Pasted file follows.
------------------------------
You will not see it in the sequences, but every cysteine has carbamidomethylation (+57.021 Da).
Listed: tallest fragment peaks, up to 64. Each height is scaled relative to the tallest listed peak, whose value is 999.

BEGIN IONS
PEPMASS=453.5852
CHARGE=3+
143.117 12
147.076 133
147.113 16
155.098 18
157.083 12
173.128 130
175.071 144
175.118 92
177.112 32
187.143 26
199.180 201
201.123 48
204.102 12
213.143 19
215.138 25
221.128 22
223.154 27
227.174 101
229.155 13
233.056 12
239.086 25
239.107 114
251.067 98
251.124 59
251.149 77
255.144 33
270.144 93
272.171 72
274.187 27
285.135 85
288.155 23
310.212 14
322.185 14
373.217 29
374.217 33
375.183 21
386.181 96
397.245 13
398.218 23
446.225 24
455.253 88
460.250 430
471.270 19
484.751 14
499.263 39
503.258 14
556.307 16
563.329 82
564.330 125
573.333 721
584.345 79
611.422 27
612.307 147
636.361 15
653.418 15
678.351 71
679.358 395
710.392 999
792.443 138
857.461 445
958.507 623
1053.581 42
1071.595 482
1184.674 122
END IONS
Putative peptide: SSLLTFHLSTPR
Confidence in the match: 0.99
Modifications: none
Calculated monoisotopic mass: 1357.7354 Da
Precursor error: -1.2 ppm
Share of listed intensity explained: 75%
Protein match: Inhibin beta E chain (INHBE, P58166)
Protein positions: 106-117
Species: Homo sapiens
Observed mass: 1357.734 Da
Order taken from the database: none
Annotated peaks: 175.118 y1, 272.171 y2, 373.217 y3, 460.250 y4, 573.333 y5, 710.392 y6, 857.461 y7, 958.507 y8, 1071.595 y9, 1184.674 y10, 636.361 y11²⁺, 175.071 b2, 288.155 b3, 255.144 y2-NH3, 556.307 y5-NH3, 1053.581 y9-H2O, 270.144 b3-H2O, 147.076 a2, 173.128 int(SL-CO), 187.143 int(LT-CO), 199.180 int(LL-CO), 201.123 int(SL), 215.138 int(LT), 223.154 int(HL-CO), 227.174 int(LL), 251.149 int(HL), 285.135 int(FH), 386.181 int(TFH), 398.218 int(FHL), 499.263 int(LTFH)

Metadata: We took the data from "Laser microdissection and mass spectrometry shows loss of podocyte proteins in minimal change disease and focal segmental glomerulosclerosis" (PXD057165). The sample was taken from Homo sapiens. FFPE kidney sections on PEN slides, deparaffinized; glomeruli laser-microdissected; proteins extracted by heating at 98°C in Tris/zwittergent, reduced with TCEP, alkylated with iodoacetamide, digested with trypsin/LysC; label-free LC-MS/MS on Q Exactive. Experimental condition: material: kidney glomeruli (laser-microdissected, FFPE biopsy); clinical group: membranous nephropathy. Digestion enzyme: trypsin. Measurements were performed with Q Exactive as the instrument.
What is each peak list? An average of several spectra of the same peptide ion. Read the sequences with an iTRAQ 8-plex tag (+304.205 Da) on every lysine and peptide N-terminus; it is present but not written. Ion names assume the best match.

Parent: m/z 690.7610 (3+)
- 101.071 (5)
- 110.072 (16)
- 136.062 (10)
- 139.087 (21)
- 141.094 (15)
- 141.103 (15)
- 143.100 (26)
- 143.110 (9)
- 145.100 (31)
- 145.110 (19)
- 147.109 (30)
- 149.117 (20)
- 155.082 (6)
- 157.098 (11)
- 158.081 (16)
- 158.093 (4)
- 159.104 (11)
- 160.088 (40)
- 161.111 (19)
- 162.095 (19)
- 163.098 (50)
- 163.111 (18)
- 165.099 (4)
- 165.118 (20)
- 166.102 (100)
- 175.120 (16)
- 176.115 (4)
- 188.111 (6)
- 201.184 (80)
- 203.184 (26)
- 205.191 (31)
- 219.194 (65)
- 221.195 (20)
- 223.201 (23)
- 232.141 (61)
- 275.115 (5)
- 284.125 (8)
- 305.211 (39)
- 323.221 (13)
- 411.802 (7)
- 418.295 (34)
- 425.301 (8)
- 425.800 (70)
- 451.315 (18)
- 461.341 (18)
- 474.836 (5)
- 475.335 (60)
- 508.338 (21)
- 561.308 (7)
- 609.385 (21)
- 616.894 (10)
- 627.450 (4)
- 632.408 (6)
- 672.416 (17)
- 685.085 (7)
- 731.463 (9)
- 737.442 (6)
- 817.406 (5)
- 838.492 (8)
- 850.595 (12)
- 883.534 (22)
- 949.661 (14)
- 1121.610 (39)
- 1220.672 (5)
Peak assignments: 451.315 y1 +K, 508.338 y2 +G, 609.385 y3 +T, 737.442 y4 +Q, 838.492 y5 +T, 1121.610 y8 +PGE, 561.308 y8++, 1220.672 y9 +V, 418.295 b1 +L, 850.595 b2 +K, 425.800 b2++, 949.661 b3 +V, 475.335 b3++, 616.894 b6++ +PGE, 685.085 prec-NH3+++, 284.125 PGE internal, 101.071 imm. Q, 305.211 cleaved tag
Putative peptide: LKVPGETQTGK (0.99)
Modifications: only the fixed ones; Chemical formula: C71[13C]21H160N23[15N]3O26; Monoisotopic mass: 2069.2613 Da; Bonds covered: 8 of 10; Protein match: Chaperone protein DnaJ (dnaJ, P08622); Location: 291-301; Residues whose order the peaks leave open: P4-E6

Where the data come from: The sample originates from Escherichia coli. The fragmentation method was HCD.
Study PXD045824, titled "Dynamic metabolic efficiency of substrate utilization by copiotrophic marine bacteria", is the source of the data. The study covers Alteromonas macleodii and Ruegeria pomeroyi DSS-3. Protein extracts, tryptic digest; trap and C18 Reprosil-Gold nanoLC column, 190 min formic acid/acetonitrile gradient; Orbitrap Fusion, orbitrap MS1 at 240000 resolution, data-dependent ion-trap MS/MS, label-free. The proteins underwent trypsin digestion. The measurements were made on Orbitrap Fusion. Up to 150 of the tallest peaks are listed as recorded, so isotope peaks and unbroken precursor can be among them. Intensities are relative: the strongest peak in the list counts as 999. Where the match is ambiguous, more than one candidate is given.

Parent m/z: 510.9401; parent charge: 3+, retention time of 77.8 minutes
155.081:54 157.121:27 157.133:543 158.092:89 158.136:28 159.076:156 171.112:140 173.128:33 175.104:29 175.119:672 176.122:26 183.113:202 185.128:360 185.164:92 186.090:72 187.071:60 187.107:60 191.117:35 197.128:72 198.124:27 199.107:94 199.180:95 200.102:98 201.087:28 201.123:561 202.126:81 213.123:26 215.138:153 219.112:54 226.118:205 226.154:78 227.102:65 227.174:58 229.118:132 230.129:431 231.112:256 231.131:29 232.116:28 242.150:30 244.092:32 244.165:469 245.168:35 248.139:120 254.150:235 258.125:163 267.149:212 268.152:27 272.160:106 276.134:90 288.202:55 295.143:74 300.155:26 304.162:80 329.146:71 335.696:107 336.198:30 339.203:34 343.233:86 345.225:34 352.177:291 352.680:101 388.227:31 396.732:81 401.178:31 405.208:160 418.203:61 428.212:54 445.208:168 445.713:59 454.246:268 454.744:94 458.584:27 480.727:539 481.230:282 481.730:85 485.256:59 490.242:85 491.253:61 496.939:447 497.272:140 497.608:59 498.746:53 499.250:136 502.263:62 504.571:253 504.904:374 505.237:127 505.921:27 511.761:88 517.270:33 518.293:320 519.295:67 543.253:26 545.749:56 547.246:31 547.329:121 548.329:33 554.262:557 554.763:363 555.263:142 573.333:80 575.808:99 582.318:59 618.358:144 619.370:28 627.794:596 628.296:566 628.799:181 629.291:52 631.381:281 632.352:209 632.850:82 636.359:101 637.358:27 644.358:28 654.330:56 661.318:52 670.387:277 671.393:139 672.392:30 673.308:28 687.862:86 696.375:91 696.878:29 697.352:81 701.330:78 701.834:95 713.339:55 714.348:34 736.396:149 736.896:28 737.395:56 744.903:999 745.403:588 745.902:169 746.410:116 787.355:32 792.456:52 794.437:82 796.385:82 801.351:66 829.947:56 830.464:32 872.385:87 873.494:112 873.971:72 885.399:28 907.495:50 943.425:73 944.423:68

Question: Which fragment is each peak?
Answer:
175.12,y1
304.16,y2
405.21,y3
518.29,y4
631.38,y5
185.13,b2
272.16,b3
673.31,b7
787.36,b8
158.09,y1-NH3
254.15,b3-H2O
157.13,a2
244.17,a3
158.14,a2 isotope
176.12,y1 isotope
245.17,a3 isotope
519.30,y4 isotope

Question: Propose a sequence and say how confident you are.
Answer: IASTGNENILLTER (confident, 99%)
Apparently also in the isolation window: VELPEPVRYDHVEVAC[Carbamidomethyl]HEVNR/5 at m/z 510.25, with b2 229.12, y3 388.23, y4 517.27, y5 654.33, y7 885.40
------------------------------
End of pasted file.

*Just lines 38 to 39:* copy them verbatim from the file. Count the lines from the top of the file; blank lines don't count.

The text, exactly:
322.185 14
373.217 29